Comfortable lighting with dimming for scenes: Appropriate lighting and scene control based on specific environment or condition can not only provide better living situation, but also save energy consumption. You can enjoy a pleasant lighting environment by simply pressing a button. Smart lighting with body detection: According to surveys, most lamps in offices without a worker are lighted over 70% of the office hours. The LED drivers of DDL series with built-in PIR detectors can automatically execute continuous illumination adjustment. Thus, secure, comfortable, and energysaving smart lighting control can be achieved. Major parameters such as illumination and delay time can be varied on demand. There are two setting modes to be used in smart lighting control. As you can see in Figure 8

a) Single mode: the output power of every LED driver in the DDL series is determined by the individual PIR detector

Figure 8: Classification of lights.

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b) Group mode: every LED driver in the DDL series can share the outcome of other PIR detectors and offer the information to other lamps within the same group. Thus, all lamps in a group can be turned on simultaneously.

Complete Control for Systems or Individuals: The LED drivers of DDL series with built-in DALI interface and PIR detectors can create the simplest smart lighting control system to date. Either a lighting network in a building or an individual lamp can be completely controlled by our products. Automatic energysaving with schedule control: By using the scheduling function, on/off or illumination of lamps at specified time can be controlled based on your schedule. Hence, target of energy conservation can be achieved automatically. Both requirements of “limited budget” and “uncompromising efficiency” can be satisfied concurrently. The LED drivers of DDL series can provide more (http://www. ledinside.com/) [9].

Specifications

Figure 9:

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Figure 9 shows the power of external smart lights and studies the lights’ differences.

Conclusion

Figure 10 (http://www.ledinside.com/) [9].

The primary objective of human being in utilizing the technology is service delivery. Smart lighting must consider human respect as its primary seeking for comfort and convenience in all areas of the community including economic and aesthetic-oriented diversity [10-20]. Obtained results of the present study and other studies indicate that if required infrastructures and credits provided for such project and implemented based on standards using the least disadvantage, then it will have wonderful economic gain and yield in long-term. It not only develops the economy, but also creates the sense of beauty and diversity, and in an advanced sense, it teaches the culture of saving. This lighting model, regarding its highadvanced technology, is used in traditional cities if it has low error and high detection ability. Moreover, it leads to economic prosperity and pave the road to development road.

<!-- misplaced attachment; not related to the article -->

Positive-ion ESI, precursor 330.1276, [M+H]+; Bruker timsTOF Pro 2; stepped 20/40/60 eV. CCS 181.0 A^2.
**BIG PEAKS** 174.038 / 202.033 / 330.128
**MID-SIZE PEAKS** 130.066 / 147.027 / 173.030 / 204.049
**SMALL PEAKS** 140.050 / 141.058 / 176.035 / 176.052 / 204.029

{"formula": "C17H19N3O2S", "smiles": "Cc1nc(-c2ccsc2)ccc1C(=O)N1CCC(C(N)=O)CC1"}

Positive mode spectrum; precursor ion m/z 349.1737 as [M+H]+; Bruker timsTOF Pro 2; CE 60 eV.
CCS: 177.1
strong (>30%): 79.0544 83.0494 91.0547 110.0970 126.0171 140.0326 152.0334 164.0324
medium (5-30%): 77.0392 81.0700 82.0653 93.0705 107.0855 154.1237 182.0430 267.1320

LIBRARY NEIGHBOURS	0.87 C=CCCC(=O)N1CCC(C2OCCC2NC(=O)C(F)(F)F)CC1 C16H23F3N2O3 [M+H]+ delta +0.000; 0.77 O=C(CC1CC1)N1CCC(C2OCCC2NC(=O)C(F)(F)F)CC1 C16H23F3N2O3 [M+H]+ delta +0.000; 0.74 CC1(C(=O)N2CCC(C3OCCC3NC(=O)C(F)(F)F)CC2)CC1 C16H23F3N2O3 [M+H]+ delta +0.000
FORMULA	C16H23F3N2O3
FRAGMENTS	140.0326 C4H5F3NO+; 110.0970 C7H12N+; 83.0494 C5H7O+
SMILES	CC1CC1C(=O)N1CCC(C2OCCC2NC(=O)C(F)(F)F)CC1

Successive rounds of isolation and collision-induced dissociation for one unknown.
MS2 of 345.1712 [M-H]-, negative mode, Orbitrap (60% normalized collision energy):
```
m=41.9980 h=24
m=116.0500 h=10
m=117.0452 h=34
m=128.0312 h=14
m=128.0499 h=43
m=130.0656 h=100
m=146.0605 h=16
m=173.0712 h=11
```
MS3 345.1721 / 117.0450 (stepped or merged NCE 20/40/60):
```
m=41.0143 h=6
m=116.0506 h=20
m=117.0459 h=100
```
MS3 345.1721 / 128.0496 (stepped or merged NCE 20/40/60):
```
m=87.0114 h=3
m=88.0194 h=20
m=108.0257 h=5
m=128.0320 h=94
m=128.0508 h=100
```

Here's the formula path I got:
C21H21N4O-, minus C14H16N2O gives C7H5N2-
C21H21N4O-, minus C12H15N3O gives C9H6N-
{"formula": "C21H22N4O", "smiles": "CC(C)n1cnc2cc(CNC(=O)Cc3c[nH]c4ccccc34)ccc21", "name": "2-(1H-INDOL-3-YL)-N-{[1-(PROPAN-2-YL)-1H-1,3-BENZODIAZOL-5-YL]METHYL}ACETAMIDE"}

Figure 10:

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References

  1. Ghotbi Ravandi MR, Khanjani N, Nadri F, A Nadri, A Toolabi, et al. (2011) Evaluating lighting intensity and UV radiation in the libraries of Medical Sciences University. Journal of occupational health 8(4): 29-35.
  2. Mahaleh AT, Kaveh (2008) An introduction to the basics of lighting design, Tehran: designer.
  3. Elvidge CD, ML Imhoff, KE Baugh, VR Hobson, I Nelson, et al. (2001) Night-time lights of the world. ISPRS Journal of Photogrammetry & Remote Sensing 56(2): 81-99.
  4. http://7ww.ir/1467/
  5. http://www.greeneris.com/
  6. Fred Schubert E, Kyu Kim J (2005) Solid-State Light Sources Getting Smart. Science 308(5726): 1274-1278.
  7. Bekrani M, Mahdizade Seraj F (2013) Lighting mechanism of ancient buildings in urban areas; case study: Sheikh Lotfollah. Journal Architecture and restoration in Iran 6: 99-110.
  8. www.aftabir.com
  9. http://www.ledinside.com/
  10. Crowell B (2003) Electricity and Magnetism. Fullerton, California: Light and Matter, USA.
  11. Cinzano P, Falchi F, Elvidge D (2001) The first world atlas of the artificial night sky brightness. Monthly Notices of the Royal Astronomical Society 328(3): 689-707.
  12. http://www.everredtronics.com/smart.led.lighting.html
  13. http://www.libelium.com/smart-lighting-sensor-solution-for-smartcities/
  14. http://www.smartlighting.rpi.edu/
  15. Illmann J, Kluge B, Prassler E (2001) People Tracking Using Omnidirectional Vision and Range Information. Research Institute for Applied Knowledge Processing Helmholtz’s Ulm, Germany pp. ssss4571.
  16. Makansi J (2007) Lights Out: The Electricity Crisis, the Global Economy, and What It Means to You. New Jersey: John Wiley & Sons Inc Hoboken, USA.
  17. Nii H, Sugimoto M, Inami M (2005) Smart Light-Ultra High-Speed Projector for Spatial Multiplexing Optical Transmission.
  18. Patterson W (2007) Keeping the Lights On: Towards Sustainable Electricity. London: Earthscan: Chatham House, UK.
  19. Rich C, Longcore T (2006) Ecological Consequences of Artificial Night Lighting. Washington: Island Press, USA.
  20. Zhao Y, Ikeda T (2009) Smart Light responsive Materials: Azobenzene- Containing Polymers and Liquid Crystals. New Jersey: John Wiley & Sons Inc, Hoboken, USA.